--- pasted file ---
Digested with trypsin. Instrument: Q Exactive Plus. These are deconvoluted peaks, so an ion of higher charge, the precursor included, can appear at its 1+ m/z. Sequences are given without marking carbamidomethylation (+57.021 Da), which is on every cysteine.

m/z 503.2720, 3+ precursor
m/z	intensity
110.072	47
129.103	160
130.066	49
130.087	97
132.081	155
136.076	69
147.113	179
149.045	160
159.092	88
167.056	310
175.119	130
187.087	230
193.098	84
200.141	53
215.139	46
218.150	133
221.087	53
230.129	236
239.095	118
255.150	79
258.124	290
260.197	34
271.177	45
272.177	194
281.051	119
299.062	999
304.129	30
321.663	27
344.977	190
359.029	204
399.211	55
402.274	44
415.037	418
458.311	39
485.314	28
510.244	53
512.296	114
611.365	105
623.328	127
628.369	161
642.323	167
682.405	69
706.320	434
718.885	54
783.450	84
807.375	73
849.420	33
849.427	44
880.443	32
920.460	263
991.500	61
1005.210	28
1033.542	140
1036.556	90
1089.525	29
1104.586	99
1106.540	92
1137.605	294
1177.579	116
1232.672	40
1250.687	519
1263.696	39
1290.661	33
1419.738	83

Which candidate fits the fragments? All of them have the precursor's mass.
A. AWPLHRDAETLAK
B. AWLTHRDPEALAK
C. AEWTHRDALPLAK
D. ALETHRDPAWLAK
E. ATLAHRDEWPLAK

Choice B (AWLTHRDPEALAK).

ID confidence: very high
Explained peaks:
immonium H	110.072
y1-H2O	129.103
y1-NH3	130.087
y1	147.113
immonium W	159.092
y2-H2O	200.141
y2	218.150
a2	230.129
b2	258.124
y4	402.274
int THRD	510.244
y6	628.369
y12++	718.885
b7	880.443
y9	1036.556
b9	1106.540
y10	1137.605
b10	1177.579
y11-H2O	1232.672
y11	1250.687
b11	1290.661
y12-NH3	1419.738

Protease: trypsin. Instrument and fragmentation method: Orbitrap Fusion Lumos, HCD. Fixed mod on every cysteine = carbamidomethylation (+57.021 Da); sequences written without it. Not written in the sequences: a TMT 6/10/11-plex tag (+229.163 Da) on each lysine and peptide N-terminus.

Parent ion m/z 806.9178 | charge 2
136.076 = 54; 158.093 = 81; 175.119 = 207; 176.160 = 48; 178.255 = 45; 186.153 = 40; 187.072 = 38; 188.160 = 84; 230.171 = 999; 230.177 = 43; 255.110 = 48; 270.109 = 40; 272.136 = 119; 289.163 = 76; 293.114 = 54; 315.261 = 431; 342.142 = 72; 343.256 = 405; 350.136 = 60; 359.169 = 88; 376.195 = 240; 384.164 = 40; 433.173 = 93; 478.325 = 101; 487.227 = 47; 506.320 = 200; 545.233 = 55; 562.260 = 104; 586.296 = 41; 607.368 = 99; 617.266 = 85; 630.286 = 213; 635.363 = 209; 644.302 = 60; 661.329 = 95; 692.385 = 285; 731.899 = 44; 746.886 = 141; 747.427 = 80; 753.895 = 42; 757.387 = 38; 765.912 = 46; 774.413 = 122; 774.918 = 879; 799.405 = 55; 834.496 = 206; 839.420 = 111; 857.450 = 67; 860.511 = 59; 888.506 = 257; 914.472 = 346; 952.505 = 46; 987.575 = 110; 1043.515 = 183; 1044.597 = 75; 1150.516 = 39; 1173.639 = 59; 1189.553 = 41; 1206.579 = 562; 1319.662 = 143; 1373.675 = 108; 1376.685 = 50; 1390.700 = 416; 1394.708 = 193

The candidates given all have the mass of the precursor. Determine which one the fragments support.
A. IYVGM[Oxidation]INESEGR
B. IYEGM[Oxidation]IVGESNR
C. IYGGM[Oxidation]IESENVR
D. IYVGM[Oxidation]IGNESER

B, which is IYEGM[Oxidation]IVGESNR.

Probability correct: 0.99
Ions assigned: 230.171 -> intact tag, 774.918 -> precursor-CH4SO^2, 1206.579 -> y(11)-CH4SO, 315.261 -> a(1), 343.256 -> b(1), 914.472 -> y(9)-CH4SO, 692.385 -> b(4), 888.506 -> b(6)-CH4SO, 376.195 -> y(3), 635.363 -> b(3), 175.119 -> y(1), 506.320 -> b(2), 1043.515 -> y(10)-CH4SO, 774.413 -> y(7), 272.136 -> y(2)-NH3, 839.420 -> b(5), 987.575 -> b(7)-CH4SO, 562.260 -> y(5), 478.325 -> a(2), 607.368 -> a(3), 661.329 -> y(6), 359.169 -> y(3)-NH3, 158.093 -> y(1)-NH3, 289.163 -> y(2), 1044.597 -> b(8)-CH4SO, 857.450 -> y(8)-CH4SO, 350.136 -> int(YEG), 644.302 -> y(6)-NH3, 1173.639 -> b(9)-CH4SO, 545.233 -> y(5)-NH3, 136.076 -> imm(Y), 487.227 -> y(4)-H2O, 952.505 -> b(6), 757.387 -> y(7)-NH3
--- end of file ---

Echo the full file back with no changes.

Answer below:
Digested with trypsin. Instrument: Q Exactive Plus. These are deconvoluted peaks, so an ion of higher charge, the precursor included, can appear at its 1+ m/z. Sequences are given without marking carbamidomethylation (+57.021 Da), which is on every cysteine.

m/z 503.2720, 3+ precursor
m/z	intensity
110.072	47
129.103	160
130.066	49
130.087	97
132.081	155
136.076	69
147.113	179
149.045	160
159.092	88
167.056	310
175.119	130
187.087	230
193.098	84
200.141	53
215.139	46
218.150	133
221.087	53
230.129	236
239.095	118
255.150	79
258.124	290
260.197	34
271.177	45
272.177	194
281.051	119
299.062	999
304.129	30
321.663	27
344.977	190
359.029	204
399.211	55
402.274	44
415.037	418
458.311	39
485.314	28
510.244	53
512.296	114
611.365	105
623.328	127
628.369	161
642.323	167
682.405	69
706.320	434
718.885	54
783.450	84
807.375	73
849.420	33
849.427	44
880.443	32
920.460	263
991.500	61
1005.210	28
1033.542	140
1036.556	90
1089.525	29
1104.586	99
1106.540	92
1137.605	294
1177.579	116
1232.672	40
1250.687	519
1263.696	39
1290.661	33
1419.738	83

Which candidate fits the fragments? All of them have the precursor's mass.
A. AWPLHRDAETLAK
B. AWLTHRDPEALAK
C. AEWTHRDALPLAK
D. ALETHRDPAWLAK
E. ATLAHRDEWPLAK

Choice B (AWLTHRDPEALAK).

ID confidence: very high
Explained peaks:
immonium H	110.072
y1-H2O	129.103
y1-NH3	130.087
y1	147.113
immonium W	159.092
y2-H2O	200.141
y2	218.150
a2	230.129
b2	258.124
y4	402.274
int THRD	510.244
y6	628.369
y12++	718.885
b7	880.443
y9	1036.556
b9	1106.540
y10	1137.605
b10	1177.579
y11-H2O	1232.672
y11	1250.687
b11	1290.661
y12-NH3	1419.738

Protease: trypsin. Instrument and fragmentation method: Orbitrap Fusion Lumos, HCD. Fixed mod on every cysteine = carbamidomethylation (+57.021 Da); sequences written without it. Not written in the sequences: a TMT 6/10/11-plex tag (+229.163 Da) on each lysine and peptide N-terminus.

Parent ion m/z 806.9178 | charge 2
136.076 = 54; 158.093 = 81; 175.119 = 207; 176.160 = 48; 178.255 = 45; 186.153 = 40; 187.072 = 38; 188.160 = 84; 230.171 = 999; 230.177 = 43; 255.110 = 48; 270.109 = 40; 272.136 = 119; 289.163 = 76; 293.114 = 54; 315.261 = 431; 342.142 = 72; 343.256 = 405; 350.136 = 60; 359.169 = 88; 376.195 = 240; 384.164 = 40; 433.173 = 93; 478.325 = 101; 487.227 = 47; 506.320 = 200; 545.233 = 55; 562.260 = 104; 586.296 = 41; 607.368 = 99; 617.266 = 85; 630.286 = 213; 635.363 = 209; 644.302 = 60; 661.329 = 95; 692.385 = 285; 731.899 = 44; 746.886 = 141; 747.427 = 80; 753.895 = 42; 757.387 = 38; 765.912 = 46; 774.413 = 122; 774.918 = 879; 799.405 = 55; 834.496 = 206; 839.420 = 111; 857.450 = 67; 860.511 = 59; 888.506 = 257; 914.472 = 346; 952.505 = 46; 987.575 = 110; 1043.515 = 183; 1044.597 = 75; 1150.516 = 39; 1173.639 = 59; 1189.553 = 41; 1206.579 = 562; 1319.662 = 143; 1373.675 = 108; 1376.685 = 50; 1390.700 = 416; 1394.708 = 193

The candidates given all have the mass of the precursor. Determine which one the fragments support.
A. IYVGM[Oxidation]INESEGR
B. IYEGM[Oxidation]IVGESNR
C. IYGGM[Oxidation]IESENVR
D. IYVGM[Oxidation]IGNESER

B, which is IYEGM[Oxidation]IVGESNR.

Probability correct: 0.99
Ions assigned: 230.171 -> intact tag, 774.918 -> precursor-CH4SO^2, 1206.579 -> y(11)-CH4SO, 315.261 -> a(1), 343.256 -> b(1), 914.472 -> y(9)-CH4SO, 692.385 -> b(4), 888.506 -> b(6)-CH4SO, 376.195 -> y(3), 635.363 -> b(3), 175.119 -> y(1), 506.320 -> b(2), 1043.515 -> y(10)-CH4SO, 774.413 -> y(7), 272.136 -> y(2)-NH3, 839.420 -> b(5), 987.575 -> b(7)-CH4SO, 562.260 -> y(5), 478.325 -> a(2), 607.368 -> a(3), 661.329 -> y(6), 359.169 -> y(3)-NH3, 158.093 -> y(1)-NH3, 289.163 -> y(2), 1044.597 -> b(8)-CH4SO, 857.450 -> y(8)-CH4SO, 350.136 -> int(YEG), 644.302 -> y(6)-NH3, 1173.639 -> b(9)-CH4SO, 545.233 -> y(5)-NH3, 136.076 -> imm(Y), 487.227 -> y(4)-H2O, 952.505 -> b(6), 757.387 -> y(7)-NH3